If you decide to snowshoe Mt Rainier here, make sure to check the Washington Trail Association’s trip reports for the area, since the snow level varies quite a bit and at times you may have to park before the gate. At other times you may need to walk a bit to get to the snow after the gate.
The road climbs, steeply at times, through a beautiful forest. If you don’t want to go as far as the lake, or if daylight or energy gives out, you can turn around anytime and you’ll still have enjoyed a beautiful forest snowshoe outing in the park.
If you go as far as the lake, it makes for an excellent place for a winter picnic lunch. There aren’t views of the mountain from this side of the lake, although there are on the road to get to it.
To get to the Mowich Lake area, you’ll take Highway 410 to the town of Buckley and then head south on Highway 165 towards Carbonado and the Carbon River entrance of Mt Rainier National Park. From here it’s about 22 miles to the closed gate but the road is SLOW. Expect it to take at least an hour. You’l come to a fork in the road where you go RIGHT to Mowich Lake (Carbon River entrance goes left here).
This area is also extremely remote with no cell phone service and no visitor services. January and February are the best time to be sure you have plenty of snow along this route, though snowshoeing may be good as early as November and as late as April.
What Should I wear and bring to Snowshoe Mt Rainier?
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The 10 Essentials: ALWAYS! Especially in winter, it’s important to be prepared. Particularly important are at least one warm layer beyond what you think you need and more food than you think you will eat!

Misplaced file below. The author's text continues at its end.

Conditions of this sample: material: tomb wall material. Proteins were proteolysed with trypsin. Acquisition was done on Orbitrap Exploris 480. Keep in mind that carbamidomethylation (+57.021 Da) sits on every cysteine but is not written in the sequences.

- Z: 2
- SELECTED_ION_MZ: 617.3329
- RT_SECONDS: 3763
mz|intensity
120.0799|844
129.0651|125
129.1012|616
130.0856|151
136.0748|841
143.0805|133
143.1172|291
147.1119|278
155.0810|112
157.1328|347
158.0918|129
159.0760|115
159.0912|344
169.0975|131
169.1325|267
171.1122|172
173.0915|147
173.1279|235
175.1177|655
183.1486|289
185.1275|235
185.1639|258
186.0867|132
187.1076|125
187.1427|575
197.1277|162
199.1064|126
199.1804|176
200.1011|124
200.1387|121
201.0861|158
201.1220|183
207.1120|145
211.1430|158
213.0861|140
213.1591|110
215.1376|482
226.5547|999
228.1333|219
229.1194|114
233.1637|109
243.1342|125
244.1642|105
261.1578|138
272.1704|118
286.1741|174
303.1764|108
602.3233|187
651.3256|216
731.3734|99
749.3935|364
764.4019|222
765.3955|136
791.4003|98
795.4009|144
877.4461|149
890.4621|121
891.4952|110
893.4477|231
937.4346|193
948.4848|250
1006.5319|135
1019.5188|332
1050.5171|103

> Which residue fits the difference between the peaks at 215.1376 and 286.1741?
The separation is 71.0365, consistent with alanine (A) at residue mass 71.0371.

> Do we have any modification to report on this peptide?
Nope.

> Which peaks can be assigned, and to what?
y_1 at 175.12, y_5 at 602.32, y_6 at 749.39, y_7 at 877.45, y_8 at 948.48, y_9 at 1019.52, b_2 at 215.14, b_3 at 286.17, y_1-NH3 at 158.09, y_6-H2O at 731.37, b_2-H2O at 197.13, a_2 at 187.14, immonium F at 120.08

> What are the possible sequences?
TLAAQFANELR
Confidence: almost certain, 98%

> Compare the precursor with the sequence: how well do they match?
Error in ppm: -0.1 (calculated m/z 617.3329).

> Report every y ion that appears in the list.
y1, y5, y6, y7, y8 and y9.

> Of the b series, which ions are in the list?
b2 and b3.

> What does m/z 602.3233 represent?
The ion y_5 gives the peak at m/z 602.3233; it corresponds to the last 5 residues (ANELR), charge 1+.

Extra water: Even if it’s cold, you’ll get thirsty if you’re snowshoeing. I recommend bringing your water in an insulated metal waterbottle so it doesn’t freeze (and you can bring hot tea instead if you like as it keeps hot drinks hot too!)
Sunglasses, Sunscreen and lipbalm: You can get burned really fast on the snow (even when it’s cloudy).
Normal hiking clothes will be good (see here for everything I bring on a day hike in winter and summer as well as what I wear), but make sure to have your extra layers since you’re likely to get hot snowshoeing but could get cold when taking breaks. Bring something waterproof (even a garbage bag) to so you don’t get super wet! I love this sit pad which is an inexpensive and awesome piece of gear. Make sure to have waterproof shoes or boots or your feet will be very wet. I prefer to wear waterproof hiking shoes (with gaiters, see below). My current pair which I love is the Merrell Moab. You can find them here on Amazon and here at REI.
Speaking of wet feet, I also recommend gaiters, which are like rainjackets for your ankles! You can definitely get by without gaiters, especially if you have waterproof hiking boots and rain pants. Since I wear shoes instead of boots, I definitely need them to keep my feet dry. I love the Outdoor Reasearch ones. Get them here on Amazon or here at REI.
Rainjacket: You might have noticed a theme here, which is that snowshoeing in the Pacific Northwest is WET. A rainjacket is critical, one like this one from REI or this one from Amazon is perfect.
Trekking poles: While not necessary, trekking poles are a huge help when snowshoeing. I recommend the kind that have a locking adjustable pole rather than a twist one. I like these ones on Amazon or these at REI.
Snowshoes: You can rent them or borrow from the rangers (see details on these options above) but if you’re ready to buy your own there are two options. One is the plastic kind with metal grippers along the sides (get them here at REI and here on Amazon) and the other is the metal tube kind with metal grippers on the front and back (get them here at REI). I have used both styles for personal recreation as well as leading snowshoe walks and both work great! I highly recommend them both. Getting gender specific ones isn’t really important for snowshoes, what is important is to get a size that will give you enough lift on the snow for your body and your gear. Each pair will list it’s recommended weight.
Hi! I'm Jennie. I’m a fourth generation Seattleite who lived in Alaska for 7 years. I've been a tour guide in both Alaska and Washington and I love to share the places I love with visitors, newcomers and my fellow locals. I’m so glad to have you along on the journey to experience your best low key adventure in Washington, Alaska and Western Canada!